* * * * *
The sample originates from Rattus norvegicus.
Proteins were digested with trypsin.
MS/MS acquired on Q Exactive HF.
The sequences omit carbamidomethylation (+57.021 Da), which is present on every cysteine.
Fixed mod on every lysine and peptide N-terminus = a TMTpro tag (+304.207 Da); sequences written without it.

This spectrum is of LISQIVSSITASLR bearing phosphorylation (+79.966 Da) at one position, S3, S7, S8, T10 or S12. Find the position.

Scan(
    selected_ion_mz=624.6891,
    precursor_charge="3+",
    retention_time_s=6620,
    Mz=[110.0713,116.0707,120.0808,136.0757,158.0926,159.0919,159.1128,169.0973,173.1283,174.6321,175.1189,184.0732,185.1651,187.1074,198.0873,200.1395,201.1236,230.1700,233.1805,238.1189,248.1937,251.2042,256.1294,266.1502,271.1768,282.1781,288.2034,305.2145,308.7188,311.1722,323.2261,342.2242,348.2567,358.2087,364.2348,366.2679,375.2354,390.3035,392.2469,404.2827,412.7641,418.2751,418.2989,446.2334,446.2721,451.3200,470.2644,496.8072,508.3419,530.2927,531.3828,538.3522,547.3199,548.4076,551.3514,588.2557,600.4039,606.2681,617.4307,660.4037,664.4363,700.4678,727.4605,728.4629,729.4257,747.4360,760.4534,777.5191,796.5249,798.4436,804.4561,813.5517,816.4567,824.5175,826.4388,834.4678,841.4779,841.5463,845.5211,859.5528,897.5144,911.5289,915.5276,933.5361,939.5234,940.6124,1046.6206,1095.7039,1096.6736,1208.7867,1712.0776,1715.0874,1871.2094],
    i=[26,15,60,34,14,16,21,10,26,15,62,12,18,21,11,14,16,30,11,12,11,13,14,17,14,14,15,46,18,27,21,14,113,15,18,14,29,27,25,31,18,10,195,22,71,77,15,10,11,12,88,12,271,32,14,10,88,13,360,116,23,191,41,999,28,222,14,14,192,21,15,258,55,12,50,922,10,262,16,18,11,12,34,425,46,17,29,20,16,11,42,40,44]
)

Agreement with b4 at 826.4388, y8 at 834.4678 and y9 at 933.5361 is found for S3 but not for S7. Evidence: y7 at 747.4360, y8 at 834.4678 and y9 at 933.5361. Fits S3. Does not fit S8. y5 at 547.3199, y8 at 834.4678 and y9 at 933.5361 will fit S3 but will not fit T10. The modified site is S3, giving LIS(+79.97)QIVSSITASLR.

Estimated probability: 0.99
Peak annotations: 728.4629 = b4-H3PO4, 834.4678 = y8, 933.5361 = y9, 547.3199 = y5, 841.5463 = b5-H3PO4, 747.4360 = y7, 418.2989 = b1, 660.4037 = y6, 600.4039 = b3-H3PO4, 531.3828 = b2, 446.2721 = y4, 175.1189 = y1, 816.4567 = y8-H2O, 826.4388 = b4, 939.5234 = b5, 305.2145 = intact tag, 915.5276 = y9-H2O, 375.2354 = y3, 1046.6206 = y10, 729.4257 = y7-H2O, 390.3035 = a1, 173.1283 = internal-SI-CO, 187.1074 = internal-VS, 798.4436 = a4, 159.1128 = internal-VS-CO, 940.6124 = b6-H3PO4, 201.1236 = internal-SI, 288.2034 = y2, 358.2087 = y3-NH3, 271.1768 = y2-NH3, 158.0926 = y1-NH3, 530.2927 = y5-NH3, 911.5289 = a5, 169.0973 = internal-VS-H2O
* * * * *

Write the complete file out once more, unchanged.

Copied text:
The sample originates from Rattus norvegicus.
Proteins were digested with trypsin.
MS/MS acquired on Q Exactive HF.
The sequences omit carbamidomethylation (+57.021 Da), which is present on every cysteine.
Fixed mod on every lysine and peptide N-terminus = a TMTpro tag (+304.207 Da); sequences written without it.

This spectrum is of LISQIVSSITASLR bearing phosphorylation (+79.966 Da) at one position, S3, S7, S8, T10 or S12. Find the position.

Scan(
    selected_ion_mz=624.6891,
    precursor_charge="3+",
    retention_time_s=6620,
    Mz=[110.0713,116.0707,120.0808,136.0757,158.0926,159.0919,159.1128,169.0973,173.1283,174.6321,175.1189,184.0732,185.1651,187.1074,198.0873,200.1395,201.1236,230.1700,233.1805,238.1189,248.1937,251.2042,256.1294,266.1502,271.1768,282.1781,288.2034,305.2145,308.7188,311.1722,323.2261,342.2242,348.2567,358.2087,364.2348,366.2679,375.2354,390.3035,392.2469,404.2827,412.7641,418.2751,418.2989,446.2334,446.2721,451.3200,470.2644,496.8072,508.3419,530.2927,531.3828,538.3522,547.3199,548.4076,551.3514,588.2557,600.4039,606.2681,617.4307,660.4037,664.4363,700.4678,727.4605,728.4629,729.4257,747.4360,760.4534,777.5191,796.5249,798.4436,804.4561,813.5517,816.4567,824.5175,826.4388,834.4678,841.4779,841.5463,845.5211,859.5528,897.5144,911.5289,915.5276,933.5361,939.5234,940.6124,1046.6206,1095.7039,1096.6736,1208.7867,1712.0776,1715.0874,1871.2094],
    i=[26,15,60,34,14,16,21,10,26,15,62,12,18,21,11,14,16,30,11,12,11,13,14,17,14,14,15,46,18,27,21,14,113,15,18,14,29,27,25,31,18,10,195,22,71,77,15,10,11,12,88,12,271,32,14,10,88,13,360,116,23,191,41,999,28,222,14,14,192,21,15,258,55,12,50,922,10,262,16,18,11,12,34,425,46,17,29,20,16,11,42,40,44]
)

Agreement with b4 at 826.4388, y8 at 834.4678 and y9 at 933.5361 is found for S3 but not for S7. Evidence: y7 at 747.4360, y8 at 834.4678 and y9 at 933.5361. Fits S3. Does not fit S8. y5 at 547.3199, y8 at 834.4678 and y9 at 933.5361 will fit S3 but will not fit T10. The modified site is S3, giving LIS(+79.97)QIVSSITASLR.

Estimated probability: 0.99
Peak annotations: 728.4629 = b4-H3PO4, 834.4678 = y8, 933.5361 = y9, 547.3199 = y5, 841.5463 = b5-H3PO4, 747.4360 = y7, 418.2989 = b1, 660.4037 = y6, 600.4039 = b3-H3PO4, 531.3828 = b2, 446.2721 = y4, 175.1189 = y1, 816.4567 = y8-H2O, 826.4388 = b4, 939.5234 = b5, 305.2145 = intact tag, 915.5276 = y9-H2O, 375.2354 = y3, 1046.6206 = y10, 729.4257 = y7-H2O, 390.3035 = a1, 173.1283 = internal-SI-CO, 187.1074 = internal-VS, 798.4436 = a4, 159.1128 = internal-VS-CO, 940.6124 = b6-H3PO4, 201.1236 = internal-SI, 288.2034 = y2, 358.2087 = y3-NH3, 271.1768 = y2-NH3, 158.0926 = y1-NH3, 530.2927 = y5-NH3, 911.5289 = a5, 169.0973 = internal-VS-H2O